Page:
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Starfish (Rifters Trilogy) Paperback – April 29, 2008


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Product Details

  • Series: Rifters Trilogy (Book 1)
  • Paperback: 317 pages
  • Publisher: Tor Books; First Edition edition (April 29, 2008)
  • Language: English
  • ISBN-10: 0765315963
  • ISBN-13: 978-0765315960
  • Product Dimensions: 5.5 x 0.8 x 8.4 inches
  • Shipping Weight: 10.4 ounces (View shipping rates and policies)
  • Average Customer Review: 4.4 out of 5 stars  See all reviews (55 customer reviews)
  • Amazon Best Sellers Rank: #152,446 in Books (See Top 100 in Books)

Editorial Reviews

Amazon.com Review

Peter Watts's first novel explores the last mysterious place on earth--the floor of a deep sea rift. Channer Vent is a zone of freezing darkness that belongs to shellfish the size of boulders and crimson worms three meters long. It's the temporary home of the maintenance crew of a geothermal energy plant--a crew made up of the damaged and dysfunctional flotsam of an overpopulated near-future earth. The crew's reluctant leader, basket case Lenie Clarke, can barely survive in the upper world, but she quickly falls under the rift's spell, just as Watts's magical descriptions of it enchant the reader: "Steam never gets a chance to form at three hundred atmospheres, but thermal distortion turns the water into a column of writhing liquid prisms, hotter than molten glass."

Watts is investigating monsters. Gigantic deep sea monsters, surgically-altered-from-human monsters, faceless jellied-brain computer monsters--which monsters are human, which are more than human, which are less? Watts keeps the story line stripped down to showcase the theme of dehumanization. The anonymous millions who live along the unstable shore of N'AmPac come under threat (a triggered earthquake, and perhaps a disaster that's slower but even more pitiless) from their own dehumanized creations. But Watts is less interested in whether Lenie can save the dry world as in whether she can save herself. In Starfish, Watts stretches the boundaries of humanity up, down, and sideways to see whether its dimensions reveal anything we'd be proud to be a part of. --Blaise Selby --This text refers to an out of print or unavailable edition of this title.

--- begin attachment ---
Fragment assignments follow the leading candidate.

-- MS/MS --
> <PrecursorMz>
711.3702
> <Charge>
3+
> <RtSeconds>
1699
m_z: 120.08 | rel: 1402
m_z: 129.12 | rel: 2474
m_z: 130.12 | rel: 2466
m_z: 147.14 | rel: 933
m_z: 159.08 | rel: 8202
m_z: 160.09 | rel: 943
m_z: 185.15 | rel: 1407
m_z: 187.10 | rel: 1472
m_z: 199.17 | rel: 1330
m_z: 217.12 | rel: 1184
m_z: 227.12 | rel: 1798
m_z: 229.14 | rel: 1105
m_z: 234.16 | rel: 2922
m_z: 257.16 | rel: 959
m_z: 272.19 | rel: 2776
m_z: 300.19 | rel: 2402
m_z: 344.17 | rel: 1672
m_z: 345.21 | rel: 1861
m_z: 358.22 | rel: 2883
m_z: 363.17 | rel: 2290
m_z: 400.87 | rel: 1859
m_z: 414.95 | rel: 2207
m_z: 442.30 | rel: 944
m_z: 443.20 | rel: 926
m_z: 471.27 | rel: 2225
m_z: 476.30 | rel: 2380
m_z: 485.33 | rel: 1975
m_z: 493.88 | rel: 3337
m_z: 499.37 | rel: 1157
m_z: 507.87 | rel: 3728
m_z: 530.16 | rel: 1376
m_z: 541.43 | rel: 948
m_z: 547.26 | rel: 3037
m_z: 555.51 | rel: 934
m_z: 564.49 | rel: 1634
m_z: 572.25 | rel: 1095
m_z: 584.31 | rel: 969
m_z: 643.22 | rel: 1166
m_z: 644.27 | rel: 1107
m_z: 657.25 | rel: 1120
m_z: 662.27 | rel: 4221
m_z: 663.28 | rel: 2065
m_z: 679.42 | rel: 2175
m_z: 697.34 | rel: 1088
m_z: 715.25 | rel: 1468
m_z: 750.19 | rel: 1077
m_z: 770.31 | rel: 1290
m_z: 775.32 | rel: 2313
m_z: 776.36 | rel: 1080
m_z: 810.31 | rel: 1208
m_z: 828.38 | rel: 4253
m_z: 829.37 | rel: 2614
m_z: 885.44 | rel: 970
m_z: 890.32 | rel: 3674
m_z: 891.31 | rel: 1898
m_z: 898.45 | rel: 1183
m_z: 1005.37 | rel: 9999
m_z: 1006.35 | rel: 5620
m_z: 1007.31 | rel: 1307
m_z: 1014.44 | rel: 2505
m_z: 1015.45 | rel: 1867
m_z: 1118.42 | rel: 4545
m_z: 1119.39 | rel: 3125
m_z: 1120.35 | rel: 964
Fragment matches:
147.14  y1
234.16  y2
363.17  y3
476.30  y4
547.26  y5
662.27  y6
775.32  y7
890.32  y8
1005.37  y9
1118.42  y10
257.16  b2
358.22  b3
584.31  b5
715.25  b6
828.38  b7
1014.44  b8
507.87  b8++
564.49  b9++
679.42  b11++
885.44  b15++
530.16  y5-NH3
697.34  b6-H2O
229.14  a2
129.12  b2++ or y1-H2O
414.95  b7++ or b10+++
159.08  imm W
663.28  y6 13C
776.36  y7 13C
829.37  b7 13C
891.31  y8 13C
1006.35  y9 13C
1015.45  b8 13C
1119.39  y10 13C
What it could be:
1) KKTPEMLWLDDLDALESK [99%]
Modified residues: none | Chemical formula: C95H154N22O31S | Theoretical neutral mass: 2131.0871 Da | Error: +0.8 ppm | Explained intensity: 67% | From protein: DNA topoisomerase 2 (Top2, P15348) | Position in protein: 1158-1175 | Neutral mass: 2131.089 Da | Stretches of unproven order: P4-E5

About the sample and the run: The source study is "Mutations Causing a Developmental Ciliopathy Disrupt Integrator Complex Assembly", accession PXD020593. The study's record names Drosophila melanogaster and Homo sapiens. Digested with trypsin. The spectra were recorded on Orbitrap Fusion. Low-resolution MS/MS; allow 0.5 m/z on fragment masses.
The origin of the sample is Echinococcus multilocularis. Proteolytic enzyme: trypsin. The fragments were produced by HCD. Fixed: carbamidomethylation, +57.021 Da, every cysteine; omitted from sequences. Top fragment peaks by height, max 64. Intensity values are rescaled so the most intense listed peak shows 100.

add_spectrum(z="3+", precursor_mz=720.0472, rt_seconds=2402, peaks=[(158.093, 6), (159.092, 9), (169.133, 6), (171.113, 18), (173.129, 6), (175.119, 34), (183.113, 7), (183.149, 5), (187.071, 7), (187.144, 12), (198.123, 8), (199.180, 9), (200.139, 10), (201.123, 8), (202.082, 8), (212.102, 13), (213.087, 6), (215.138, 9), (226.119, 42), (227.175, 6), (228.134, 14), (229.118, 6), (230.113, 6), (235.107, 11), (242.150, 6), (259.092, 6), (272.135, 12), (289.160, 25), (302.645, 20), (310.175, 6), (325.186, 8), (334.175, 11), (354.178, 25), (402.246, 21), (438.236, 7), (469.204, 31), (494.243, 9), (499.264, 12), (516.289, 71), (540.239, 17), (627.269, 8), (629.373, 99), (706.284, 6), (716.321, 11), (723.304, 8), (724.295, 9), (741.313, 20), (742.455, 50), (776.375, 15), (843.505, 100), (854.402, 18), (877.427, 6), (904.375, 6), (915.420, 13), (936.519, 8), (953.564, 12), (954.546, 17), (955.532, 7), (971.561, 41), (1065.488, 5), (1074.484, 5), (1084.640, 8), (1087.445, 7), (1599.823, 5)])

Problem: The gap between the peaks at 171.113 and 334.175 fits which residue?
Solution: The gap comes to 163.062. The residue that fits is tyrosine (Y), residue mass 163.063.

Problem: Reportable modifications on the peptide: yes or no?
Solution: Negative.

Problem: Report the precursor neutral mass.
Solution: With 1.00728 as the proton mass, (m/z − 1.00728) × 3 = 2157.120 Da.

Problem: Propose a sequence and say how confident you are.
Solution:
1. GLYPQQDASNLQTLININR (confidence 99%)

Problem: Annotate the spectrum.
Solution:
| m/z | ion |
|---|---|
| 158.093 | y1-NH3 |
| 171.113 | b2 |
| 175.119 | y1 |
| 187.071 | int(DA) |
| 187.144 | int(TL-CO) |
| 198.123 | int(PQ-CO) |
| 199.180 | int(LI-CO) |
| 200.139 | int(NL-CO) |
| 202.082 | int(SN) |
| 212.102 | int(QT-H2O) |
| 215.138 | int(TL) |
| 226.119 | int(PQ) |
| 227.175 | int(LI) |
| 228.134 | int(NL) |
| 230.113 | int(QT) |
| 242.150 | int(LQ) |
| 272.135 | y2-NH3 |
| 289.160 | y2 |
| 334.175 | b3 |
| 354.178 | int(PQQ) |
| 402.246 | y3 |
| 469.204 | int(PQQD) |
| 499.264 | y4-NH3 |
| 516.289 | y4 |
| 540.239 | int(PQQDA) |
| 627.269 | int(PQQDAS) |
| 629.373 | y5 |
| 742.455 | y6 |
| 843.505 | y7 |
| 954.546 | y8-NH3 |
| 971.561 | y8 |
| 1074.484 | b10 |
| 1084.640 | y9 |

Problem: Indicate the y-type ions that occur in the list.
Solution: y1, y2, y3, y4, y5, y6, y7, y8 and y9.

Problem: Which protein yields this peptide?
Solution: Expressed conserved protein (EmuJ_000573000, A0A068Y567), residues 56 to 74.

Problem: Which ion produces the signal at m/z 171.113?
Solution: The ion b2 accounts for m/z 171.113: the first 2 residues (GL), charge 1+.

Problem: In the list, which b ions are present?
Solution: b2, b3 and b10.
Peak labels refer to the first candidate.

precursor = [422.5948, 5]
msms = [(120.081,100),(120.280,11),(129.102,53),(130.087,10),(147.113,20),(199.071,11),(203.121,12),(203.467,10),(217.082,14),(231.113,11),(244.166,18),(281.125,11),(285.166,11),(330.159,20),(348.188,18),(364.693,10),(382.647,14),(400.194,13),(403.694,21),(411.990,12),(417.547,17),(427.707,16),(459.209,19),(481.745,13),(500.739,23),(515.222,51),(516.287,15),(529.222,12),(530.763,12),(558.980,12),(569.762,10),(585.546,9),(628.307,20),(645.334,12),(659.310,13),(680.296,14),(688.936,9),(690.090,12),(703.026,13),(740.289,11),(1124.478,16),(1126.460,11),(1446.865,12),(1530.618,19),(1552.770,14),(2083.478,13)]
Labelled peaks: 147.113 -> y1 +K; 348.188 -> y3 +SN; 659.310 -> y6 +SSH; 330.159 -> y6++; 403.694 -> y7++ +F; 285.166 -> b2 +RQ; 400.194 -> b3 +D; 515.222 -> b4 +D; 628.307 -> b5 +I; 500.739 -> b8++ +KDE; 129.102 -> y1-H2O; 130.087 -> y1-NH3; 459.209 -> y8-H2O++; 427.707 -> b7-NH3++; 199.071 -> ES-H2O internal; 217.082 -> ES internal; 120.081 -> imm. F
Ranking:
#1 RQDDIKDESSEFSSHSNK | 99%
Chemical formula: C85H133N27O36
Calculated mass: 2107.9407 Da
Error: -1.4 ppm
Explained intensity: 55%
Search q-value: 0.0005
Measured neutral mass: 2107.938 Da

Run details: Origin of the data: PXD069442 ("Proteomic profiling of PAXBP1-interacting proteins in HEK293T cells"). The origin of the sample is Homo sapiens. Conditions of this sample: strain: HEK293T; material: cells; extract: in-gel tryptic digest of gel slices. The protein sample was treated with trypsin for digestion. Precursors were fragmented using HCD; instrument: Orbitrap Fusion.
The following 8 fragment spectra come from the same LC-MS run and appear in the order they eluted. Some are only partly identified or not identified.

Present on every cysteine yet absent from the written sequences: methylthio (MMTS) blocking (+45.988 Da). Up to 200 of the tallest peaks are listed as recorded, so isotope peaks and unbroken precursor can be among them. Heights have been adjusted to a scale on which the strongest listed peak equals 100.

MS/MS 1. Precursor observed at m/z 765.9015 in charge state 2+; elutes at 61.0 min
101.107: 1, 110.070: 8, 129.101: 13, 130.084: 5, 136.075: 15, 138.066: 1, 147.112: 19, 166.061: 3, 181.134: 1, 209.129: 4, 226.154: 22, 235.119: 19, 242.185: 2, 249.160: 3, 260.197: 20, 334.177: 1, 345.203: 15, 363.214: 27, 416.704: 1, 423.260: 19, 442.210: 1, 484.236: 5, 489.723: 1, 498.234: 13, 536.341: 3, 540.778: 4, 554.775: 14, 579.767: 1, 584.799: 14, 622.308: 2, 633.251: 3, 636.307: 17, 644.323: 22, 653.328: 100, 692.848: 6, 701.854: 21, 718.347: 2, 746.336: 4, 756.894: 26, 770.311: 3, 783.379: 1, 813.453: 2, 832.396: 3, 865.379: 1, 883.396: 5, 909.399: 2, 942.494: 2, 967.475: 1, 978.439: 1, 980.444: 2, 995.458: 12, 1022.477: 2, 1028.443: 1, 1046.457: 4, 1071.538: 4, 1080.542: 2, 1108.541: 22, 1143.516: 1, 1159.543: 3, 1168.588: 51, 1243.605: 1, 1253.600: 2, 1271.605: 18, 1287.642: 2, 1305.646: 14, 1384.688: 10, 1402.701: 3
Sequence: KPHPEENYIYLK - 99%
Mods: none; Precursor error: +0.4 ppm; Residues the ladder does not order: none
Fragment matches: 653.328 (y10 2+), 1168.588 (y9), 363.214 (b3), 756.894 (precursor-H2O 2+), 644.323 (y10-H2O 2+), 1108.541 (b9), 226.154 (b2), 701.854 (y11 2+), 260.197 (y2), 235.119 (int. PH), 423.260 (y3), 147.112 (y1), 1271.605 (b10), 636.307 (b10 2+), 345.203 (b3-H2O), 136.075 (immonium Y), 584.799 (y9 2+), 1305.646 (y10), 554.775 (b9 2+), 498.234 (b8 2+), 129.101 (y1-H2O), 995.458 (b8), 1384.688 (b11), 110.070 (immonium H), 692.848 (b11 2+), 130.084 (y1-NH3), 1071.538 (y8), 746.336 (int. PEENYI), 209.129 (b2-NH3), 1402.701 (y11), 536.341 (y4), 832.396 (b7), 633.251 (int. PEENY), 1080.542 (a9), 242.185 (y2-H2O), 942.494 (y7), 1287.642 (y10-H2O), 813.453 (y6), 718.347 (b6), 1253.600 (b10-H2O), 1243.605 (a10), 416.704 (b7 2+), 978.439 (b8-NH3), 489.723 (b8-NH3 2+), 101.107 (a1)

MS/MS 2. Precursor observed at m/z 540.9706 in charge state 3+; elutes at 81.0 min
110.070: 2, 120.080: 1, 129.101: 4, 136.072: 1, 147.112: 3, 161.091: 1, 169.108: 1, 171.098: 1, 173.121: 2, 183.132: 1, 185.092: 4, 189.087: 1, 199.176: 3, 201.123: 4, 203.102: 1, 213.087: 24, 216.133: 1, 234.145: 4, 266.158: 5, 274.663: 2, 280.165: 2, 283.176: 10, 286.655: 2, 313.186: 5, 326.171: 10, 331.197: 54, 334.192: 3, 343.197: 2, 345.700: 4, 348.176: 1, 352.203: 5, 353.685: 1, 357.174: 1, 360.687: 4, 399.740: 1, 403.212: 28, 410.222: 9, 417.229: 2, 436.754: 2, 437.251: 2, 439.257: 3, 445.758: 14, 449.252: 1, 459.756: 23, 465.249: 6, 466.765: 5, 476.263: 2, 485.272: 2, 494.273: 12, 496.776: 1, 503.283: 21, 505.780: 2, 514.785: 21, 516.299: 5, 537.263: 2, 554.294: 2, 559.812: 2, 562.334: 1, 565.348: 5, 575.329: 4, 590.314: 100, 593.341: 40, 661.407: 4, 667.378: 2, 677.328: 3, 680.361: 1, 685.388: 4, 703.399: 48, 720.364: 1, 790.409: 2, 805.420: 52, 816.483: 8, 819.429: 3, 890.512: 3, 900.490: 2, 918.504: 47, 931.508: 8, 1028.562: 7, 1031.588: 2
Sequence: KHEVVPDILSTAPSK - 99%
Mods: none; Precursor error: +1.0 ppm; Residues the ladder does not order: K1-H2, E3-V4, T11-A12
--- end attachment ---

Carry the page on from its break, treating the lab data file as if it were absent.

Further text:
From Publishers Weekly

Set in the early 21st century, Watts's debut describes a future when the search for energy leads to the tapping of geothermal sources deep in the ocean, as in the Pacific's Juan de Fuca Rift, near Canada's Northwest coast. The maintenance workers of the dangerous underwater power plants are selected for their psychotic tendencies, which enable them to forget their previous lives on dry land, and are then surgically altered to survive the intense pressure of the sea's abyssal depths. These changes, which render the workers amphibious, also leave them less than well equipped to face the threat of powerful, archaic bacterialike creatures that proliferate at the ocean bottom and use human hosts to carry them upward to dry land, where their superior DNA could render our species obsolete. The human resistance to these life forms is described with a great deal of explicit violence and graphic language, as well as well-orchestrated paranoia that recalls the classic SF tale "Who Goes There?" Watts's characterizations aren't strong but, as in Arthur C. Clarke's The Deep Range, the underwater setting and the technology employed there function as characters in their own right, and quite vigorously. The novel's pacing is excellent, making this, overall, a good bet for beach reading. (July)
Copyright 1999 Reed Business Information, Inc. --This text refers to an out of print or unavailable edition of this title.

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Customer Reviews

I would highly recommend this book to any science fiction fan.
Kurt M. Hayes
In fact, I'd go so far as to say it is one of the best books of any sort I've read in years.
Dr. Christopher Coleman
_Starfish_ by Peter Watts is one of the finest hard science fiction books I have ever read.
Tim F. Martin

Most Helpful Customer Reviews

34 of 36 people found the following review helpful By Amazon Customer VINE VOICE on January 27, 2002
Format: Mass Market Paperback
"Starfish" is an outstanding work of dystopian fiction taking place in the not too distant future. As the demand for energy grows exponentially, mankind turns to the thermal energy from deep-sea vents as a solution. Of course, the ocean floor is the least hospitable environment on Earth, and it takes a special breed to man these remote outposts...literally.

People who represent the dregs of society (child abusers, violent criminals, sociopaths) are genetically, psychologically and "mechanically" altered to survive in this harsh climate. However, what no one counts on is what will happen when these same people fulfill their need for danger just by staying alive, and become, if not friends, then certainly allies. Furthermore, no one considers what they might encounter in that ancient habitat, and what it will mean for the rest of the planet.